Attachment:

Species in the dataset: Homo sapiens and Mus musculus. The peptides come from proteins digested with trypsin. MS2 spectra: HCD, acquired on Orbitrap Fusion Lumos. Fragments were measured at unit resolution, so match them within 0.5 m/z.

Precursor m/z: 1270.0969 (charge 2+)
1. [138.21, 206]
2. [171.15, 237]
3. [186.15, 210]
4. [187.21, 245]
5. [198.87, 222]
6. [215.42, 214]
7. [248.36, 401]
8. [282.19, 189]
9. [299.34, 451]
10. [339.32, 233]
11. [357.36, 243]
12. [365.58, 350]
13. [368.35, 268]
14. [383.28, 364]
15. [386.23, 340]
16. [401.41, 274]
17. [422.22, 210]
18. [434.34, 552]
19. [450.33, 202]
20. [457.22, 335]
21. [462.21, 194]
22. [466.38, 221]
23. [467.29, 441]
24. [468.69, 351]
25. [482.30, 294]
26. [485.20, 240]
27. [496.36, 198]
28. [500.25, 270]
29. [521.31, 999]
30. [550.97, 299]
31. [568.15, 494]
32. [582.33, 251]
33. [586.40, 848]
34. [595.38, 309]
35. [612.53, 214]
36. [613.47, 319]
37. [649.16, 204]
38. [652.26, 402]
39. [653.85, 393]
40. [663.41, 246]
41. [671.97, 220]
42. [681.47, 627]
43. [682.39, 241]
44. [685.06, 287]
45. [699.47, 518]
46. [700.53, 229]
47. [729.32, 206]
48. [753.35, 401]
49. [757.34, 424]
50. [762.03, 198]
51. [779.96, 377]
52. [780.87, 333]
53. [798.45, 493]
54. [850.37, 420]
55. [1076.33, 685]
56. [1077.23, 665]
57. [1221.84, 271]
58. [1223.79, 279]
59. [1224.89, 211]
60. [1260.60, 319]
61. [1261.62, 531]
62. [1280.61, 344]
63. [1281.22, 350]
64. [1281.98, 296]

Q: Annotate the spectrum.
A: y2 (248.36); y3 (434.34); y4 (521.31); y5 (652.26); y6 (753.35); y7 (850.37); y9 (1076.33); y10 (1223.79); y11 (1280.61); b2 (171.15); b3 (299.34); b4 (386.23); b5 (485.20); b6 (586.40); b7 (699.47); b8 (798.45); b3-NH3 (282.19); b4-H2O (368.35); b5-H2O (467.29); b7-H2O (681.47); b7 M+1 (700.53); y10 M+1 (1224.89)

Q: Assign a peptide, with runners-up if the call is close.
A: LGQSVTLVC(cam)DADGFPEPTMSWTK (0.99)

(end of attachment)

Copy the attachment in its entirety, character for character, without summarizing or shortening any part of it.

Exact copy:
Species in the dataset: Homo sapiens and Mus musculus. The peptides come from proteins digested with trypsin. MS2 spectra: HCD, acquired on Orbitrap Fusion Lumos. Fragments were measured at unit resolution, so match them within 0.5 m/z.

Precursor m/z: 1270.0969 (charge 2+)
1. [138.21, 206]
2. [171.15, 237]
3. [186.15, 210]
4. [187.21, 245]
5. [198.87, 222]
6. [215.42, 214]
7. [248.36, 401]
8. [282.19, 189]
9. [299.34, 451]
10. [339.32, 233]
11. [357.36, 243]
12. [365.58, 350]
13. [368.35, 268]
14. [383.28, 364]
15. [386.23, 340]
16. [401.41, 274]
17. [422.22, 210]
18. [434.34, 552]
19. [450.33, 202]
20. [457.22, 335]
21. [462.21, 194]
22. [466.38, 221]
23. [467.29, 441]
24. [468.69, 351]
25. [482.30, 294]
26. [485.20, 240]
27. [496.36, 198]
28. [500.25, 270]
29. [521.31, 999]
30. [550.97, 299]
31. [568.15, 494]
32. [582.33, 251]
33. [586.40, 848]
34. [595.38, 309]
35. [612.53, 214]
36. [613.47, 319]
37. [649.16, 204]
38. [652.26, 402]
39. [653.85, 393]
40. [663.41, 246]
41. [671.97, 220]
42. [681.47, 627]
43. [682.39, 241]
44. [685.06, 287]
45. [699.47, 518]
46. [700.53, 229]
47. [729.32, 206]
48. [753.35, 401]
49. [757.34, 424]
50. [762.03, 198]
51. [779.96, 377]
52. [780.87, 333]
53. [798.45, 493]
54. [850.37, 420]
55. [1076.33, 685]
56. [1077.23, 665]
57. [1221.84, 271]
58. [1223.79, 279]
59. [1224.89, 211]
60. [1260.60, 319]
61. [1261.62, 531]
62. [1280.61, 344]
63. [1281.22, 350]
64. [1281.98, 296]

Q: Annotate the spectrum.
A: y2 (248.36); y3 (434.34); y4 (521.31); y5 (652.26); y6 (753.35); y7 (850.37); y9 (1076.33); y10 (1223.79); y11 (1280.61); b2 (171.15); b3 (299.34); b4 (386.23); b5 (485.20); b6 (586.40); b7 (699.47); b8 (798.45); b3-NH3 (282.19); b4-H2O (368.35); b5-H2O (467.29); b7-H2O (681.47); b7 M+1 (700.53); y10 M+1 (1224.89)

Q: Assign a peptide, with runners-up if the call is close.
A: LGQSVTLVC(cam)DADGFPEPTMSWTK (0.99)